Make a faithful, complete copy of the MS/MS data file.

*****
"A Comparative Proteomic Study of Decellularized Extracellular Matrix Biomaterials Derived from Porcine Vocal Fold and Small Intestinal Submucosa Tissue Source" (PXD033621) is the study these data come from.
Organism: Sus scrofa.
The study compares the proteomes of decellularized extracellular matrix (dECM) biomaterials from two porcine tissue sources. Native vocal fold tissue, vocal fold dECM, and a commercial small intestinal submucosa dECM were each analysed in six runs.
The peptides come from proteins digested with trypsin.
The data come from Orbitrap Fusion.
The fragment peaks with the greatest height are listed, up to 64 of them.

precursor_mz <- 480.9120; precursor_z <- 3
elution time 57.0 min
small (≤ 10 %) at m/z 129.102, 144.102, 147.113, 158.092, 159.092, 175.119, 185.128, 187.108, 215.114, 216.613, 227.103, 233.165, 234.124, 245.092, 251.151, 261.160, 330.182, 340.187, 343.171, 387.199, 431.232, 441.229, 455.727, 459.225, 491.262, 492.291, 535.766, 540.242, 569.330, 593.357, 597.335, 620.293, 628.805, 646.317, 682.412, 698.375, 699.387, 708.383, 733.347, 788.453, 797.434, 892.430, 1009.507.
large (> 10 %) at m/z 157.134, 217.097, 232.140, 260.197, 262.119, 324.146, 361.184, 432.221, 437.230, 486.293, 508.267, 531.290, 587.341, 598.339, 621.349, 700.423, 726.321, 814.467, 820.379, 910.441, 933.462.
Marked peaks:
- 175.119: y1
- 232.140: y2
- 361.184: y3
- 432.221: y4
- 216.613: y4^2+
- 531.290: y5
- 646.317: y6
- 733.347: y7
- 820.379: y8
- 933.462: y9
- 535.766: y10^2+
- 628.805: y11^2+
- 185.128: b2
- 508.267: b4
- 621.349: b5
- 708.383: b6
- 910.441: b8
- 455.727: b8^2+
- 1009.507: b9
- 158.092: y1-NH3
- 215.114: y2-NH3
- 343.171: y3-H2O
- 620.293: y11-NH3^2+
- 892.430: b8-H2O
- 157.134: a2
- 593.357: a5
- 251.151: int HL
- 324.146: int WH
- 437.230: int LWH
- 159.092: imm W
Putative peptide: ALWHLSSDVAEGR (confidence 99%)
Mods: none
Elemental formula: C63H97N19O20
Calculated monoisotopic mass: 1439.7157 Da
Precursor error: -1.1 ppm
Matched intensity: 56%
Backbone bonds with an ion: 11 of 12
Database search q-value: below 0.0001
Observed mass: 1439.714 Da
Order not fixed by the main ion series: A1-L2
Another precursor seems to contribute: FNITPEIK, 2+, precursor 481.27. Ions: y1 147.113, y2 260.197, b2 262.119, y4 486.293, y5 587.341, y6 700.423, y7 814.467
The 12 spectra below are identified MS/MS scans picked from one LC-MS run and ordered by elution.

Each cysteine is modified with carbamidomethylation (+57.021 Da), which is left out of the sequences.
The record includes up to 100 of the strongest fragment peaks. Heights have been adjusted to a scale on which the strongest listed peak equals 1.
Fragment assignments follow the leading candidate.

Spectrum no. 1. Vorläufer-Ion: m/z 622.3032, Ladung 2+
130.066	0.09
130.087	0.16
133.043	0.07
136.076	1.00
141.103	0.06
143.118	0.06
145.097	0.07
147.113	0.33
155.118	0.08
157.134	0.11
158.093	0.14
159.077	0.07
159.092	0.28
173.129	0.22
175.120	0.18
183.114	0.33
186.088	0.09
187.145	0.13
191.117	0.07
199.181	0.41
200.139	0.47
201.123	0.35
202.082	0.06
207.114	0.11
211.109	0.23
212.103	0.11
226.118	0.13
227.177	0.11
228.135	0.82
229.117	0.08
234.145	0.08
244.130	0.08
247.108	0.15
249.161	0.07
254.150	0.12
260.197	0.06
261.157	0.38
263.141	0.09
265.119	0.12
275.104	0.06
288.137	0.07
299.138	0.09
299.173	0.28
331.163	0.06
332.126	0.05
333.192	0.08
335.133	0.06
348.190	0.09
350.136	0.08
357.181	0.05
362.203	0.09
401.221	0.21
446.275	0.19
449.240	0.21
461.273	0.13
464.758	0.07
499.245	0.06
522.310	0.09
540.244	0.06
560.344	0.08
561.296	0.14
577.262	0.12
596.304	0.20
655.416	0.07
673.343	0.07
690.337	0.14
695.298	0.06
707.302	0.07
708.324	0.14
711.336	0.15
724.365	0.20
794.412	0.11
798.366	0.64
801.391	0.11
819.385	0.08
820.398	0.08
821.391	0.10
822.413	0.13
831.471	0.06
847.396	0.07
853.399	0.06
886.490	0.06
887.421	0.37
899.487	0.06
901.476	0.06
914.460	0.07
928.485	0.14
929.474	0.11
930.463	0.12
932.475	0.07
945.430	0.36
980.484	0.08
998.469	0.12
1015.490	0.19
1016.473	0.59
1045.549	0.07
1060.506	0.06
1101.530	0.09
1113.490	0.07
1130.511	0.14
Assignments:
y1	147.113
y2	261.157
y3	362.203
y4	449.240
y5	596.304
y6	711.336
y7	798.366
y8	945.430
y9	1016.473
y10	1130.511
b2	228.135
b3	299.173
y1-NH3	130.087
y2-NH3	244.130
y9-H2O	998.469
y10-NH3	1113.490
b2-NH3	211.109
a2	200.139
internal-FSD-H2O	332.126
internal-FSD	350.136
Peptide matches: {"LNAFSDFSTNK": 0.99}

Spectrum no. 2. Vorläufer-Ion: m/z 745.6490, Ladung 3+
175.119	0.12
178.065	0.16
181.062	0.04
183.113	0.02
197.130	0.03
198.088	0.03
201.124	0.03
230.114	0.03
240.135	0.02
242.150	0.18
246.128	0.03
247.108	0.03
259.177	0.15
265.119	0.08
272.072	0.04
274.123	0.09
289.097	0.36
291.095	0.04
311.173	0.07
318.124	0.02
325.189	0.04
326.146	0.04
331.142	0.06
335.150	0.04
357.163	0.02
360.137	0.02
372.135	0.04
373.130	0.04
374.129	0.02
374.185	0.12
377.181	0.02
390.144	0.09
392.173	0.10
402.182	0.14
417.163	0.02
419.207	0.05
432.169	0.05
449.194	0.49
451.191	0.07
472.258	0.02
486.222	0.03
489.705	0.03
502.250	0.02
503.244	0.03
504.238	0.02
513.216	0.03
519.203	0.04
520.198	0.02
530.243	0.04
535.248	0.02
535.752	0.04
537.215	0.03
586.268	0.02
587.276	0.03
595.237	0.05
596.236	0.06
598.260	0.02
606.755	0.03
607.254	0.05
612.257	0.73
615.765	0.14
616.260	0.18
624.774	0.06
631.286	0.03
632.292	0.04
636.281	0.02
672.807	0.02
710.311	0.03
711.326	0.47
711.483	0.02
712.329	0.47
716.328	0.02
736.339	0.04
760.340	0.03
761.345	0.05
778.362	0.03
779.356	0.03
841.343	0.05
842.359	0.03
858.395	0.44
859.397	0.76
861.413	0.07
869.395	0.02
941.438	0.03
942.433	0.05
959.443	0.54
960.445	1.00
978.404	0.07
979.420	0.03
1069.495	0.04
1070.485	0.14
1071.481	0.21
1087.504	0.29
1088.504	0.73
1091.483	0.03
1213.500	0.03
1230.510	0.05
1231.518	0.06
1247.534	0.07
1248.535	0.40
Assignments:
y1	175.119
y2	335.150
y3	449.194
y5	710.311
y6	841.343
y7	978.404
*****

"A Comparative Proteomic Study of Decellularized Extracellular Matrix Biomaterials Derived from Porcine Vocal Fold and Small Intestinal Submucosa Tissue Source" (PXD033621) is the study these data come from.
Organism: Sus scrofa.
The study compares the proteomes of decellularized extracellular matrix (dECM) biomaterials from two porcine tissue sources. Native vocal fold tissue, vocal fold dECM, and a commercial small intestinal submucosa dECM were each analysed in six runs.
The peptides come from proteins digested with trypsin.
The data come from Orbitrap Fusion.
The fragment peaks with the greatest height are listed, up to 64 of them.

precursor_mz <- 480.9120; precursor_z <- 3
elution time 57.0 min
small (≤ 10 %) at m/z 129.102, 144.102, 147.113, 158.092, 159.092, 175.119, 185.128, 187.108, 215.114, 216.613, 227.103, 233.165, 234.124, 245.092, 251.151, 261.160, 330.182, 340.187, 343.171, 387.199, 431.232, 441.229, 455.727, 459.225, 491.262, 492.291, 535.766, 540.242, 569.330, 593.357, 597.335, 620.293, 628.805, 646.317, 682.412, 698.375, 699.387, 708.383, 733.347, 788.453, 797.434, 892.430, 1009.507.
large (> 10 %) at m/z 157.134, 217.097, 232.140, 260.197, 262.119, 324.146, 361.184, 432.221, 437.230, 486.293, 508.267, 531.290, 587.341, 598.339, 621.349, 700.423, 726.321, 814.467, 820.379, 910.441, 933.462.
Marked peaks:
- 175.119: y1
- 232.140: y2
- 361.184: y3
- 432.221: y4
- 216.613: y4^2+
- 531.290: y5
- 646.317: y6
- 733.347: y7
- 820.379: y8
- 933.462: y9
- 535.766: y10^2+
- 628.805: y11^2+
- 185.128: b2
- 508.267: b4
- 621.349: b5
- 708.383: b6
- 910.441: b8
- 455.727: b8^2+
- 1009.507: b9
- 158.092: y1-NH3
- 215.114: y2-NH3
- 343.171: y3-H2O
- 620.293: y11-NH3^2+
- 892.430: b8-H2O
- 157.134: a2
- 593.357: a5
- 251.151: int HL
- 324.146: int WH
- 437.230: int LWH
- 159.092: imm W
Putative peptide: ALWHLSSDVAEGR (confidence 99%)
Mods: none
Elemental formula: C63H97N19O20
Calculated monoisotopic mass: 1439.7157 Da
Precursor error: -1.1 ppm
Matched intensity: 56%
Backbone bonds with an ion: 11 of 12
Database search q-value: below 0.0001
Observed mass: 1439.714 Da
Order not fixed by the main ion series: A1-L2
Another precursor seems to contribute: FNITPEIK, 2+, precursor 481.27. Ions: y1 147.113, y2 260.197, b2 262.119, y4 486.293, y5 587.341, y6 700.423, y7 814.467
The 12 spectra below are identified MS/MS scans picked from one LC-MS run and ordered by elution.

Each cysteine is modified with carbamidomethylation (+57.021 Da), which is left out of the sequences.
The record includes up to 100 of the strongest fragment peaks. Heights have been adjusted to a scale on which the strongest listed peak equals 1.
Fragment assignments follow the leading candidate.

Spectrum no. 1. Vorläufer-Ion: m/z 622.3032, Ladung 2+
130.066	0.09
130.087	0.16
133.043	0.07
136.076	1.00
141.103	0.06
143.118	0.06
145.097	0.07
147.113	0.33
155.118	0.08
157.134	0.11
158.093	0.14
159.077	0.07
159.092	0.28
173.129	0.22
175.120	0.18
183.114	0.33
186.088	0.09
187.145	0.13
191.117	0.07
199.181	0.41
200.139	0.47
201.123	0.35
202.082	0.06
207.114	0.11
211.109	0.23
212.103	0.11
226.118	0.13
227.177	0.11
228.135	0.82
229.117	0.08
234.145	0.08
244.130	0.08
247.108	0.15
249.161	0.07
254.150	0.12
260.197	0.06
261.157	0.38
263.141	0.09
265.119	0.12
275.104	0.06
288.137	0.07
299.138	0.09
299.173	0.28
331.163	0.06
332.126	0.05
333.192	0.08
335.133	0.06
348.190	0.09
350.136	0.08
357.181	0.05
362.203	0.09
401.221	0.21
446.275	0.19
449.240	0.21
461.273	0.13
464.758	0.07
499.245	0.06
522.310	0.09
540.244	0.06
560.344	0.08
561.296	0.14
577.262	0.12
596.304	0.20
655.416	0.07
673.343	0.07
690.337	0.14
695.298	0.06
707.302	0.07
708.324	0.14
711.336	0.15
724.365	0.20
794.412	0.11
798.366	0.64
801.391	0.11
819.385	0.08
820.398	0.08
821.391	0.10
822.413	0.13
831.471	0.06
847.396	0.07
853.399	0.06
886.490	0.06
887.421	0.37
899.487	0.06
901.476	0.06
914.460	0.07
928.485	0.14
929.474	0.11
930.463	0.12
932.475	0.07
945.430	0.36
980.484	0.08
998.469	0.12
1015.490	0.19
1016.473	0.59
1045.549	0.07
1060.506	0.06
1101.530	0.09
1113.490	0.07
1130.511	0.14
Assignments:
y1	147.113
y2	261.157
y3	362.203
y4	449.240
y5	596.304
y6	711.336
y7	798.366
y8	945.430
y9	1016.473
y10	1130.511
b2	228.135
b3	299.173
y1-NH3	130.087
y2-NH3	244.130
y9-H2O	998.469
y10-NH3	1113.490
b2-NH3	211.109
a2	200.139
internal-FSD-H2O	332.126
internal-FSD	350.136
Peptide matches: {"LNAFSDFSTNK": 0.99}

Spectrum no. 2. Vorläufer-Ion: m/z 745.6490, Ladung 3+
175.119	0.12
178.065	0.16
181.062	0.04
183.113	0.02
197.130	0.03
198.088	0.03
201.124	0.03
230.114	0.03
240.135	0.02
242.150	0.18
246.128	0.03
247.108	0.03
259.177	0.15
265.119	0.08
272.072	0.04
274.123	0.09
289.097	0.36
291.095	0.04
311.173	0.07
318.124	0.02
325.189	0.04
326.146	0.04
331.142	0.06
335.150	0.04
357.163	0.02
360.137	0.02
372.135	0.04
373.130	0.04
374.129	0.02
374.185	0.12
377.181	0.02
390.144	0.09
392.173	0.10
402.182	0.14
417.163	0.02
419.207	0.05
432.169	0.05
449.194	0.49
451.191	0.07
472.258	0.02
486.222	0.03
489.705	0.03
502.250	0.02
503.244	0.03
504.238	0.02
513.216	0.03
519.203	0.04
520.198	0.02
530.243	0.04
535.248	0.02
535.752	0.04
537.215	0.03
586.268	0.02
587.276	0.03
595.237	0.05
596.236	0.06
598.260	0.02
606.755	0.03
607.254	0.05
612.257	0.73
615.765	0.14
616.260	0.18
624.774	0.06
631.286	0.03
632.292	0.04
636.281	0.02
672.807	0.02
710.311	0.03
711.326	0.47
711.483	0.02
712.329	0.47
716.328	0.02
736.339	0.04
760.340	0.03
761.345	0.05
778.362	0.03
779.356	0.03
841.343	0.05
842.359	0.03
858.395	0.44
859.397	0.76
861.413	0.07
869.395	0.02
941.438	0.03
942.433	0.05
959.443	0.54
960.445	1.00
978.404	0.07
979.420	0.03
1069.495	0.04
1070.485	0.14
1071.481	0.21
1087.504	0.29
1088.504	0.73
1091.483	0.03
1213.500	0.03
1230.510	0.05
1231.518	0.06
1247.534	0.07
1248.535	0.40
Assignments:
y1	175.119
y2	335.150
y3	449.194
y5	710.311
y6	841.343
y7	978.404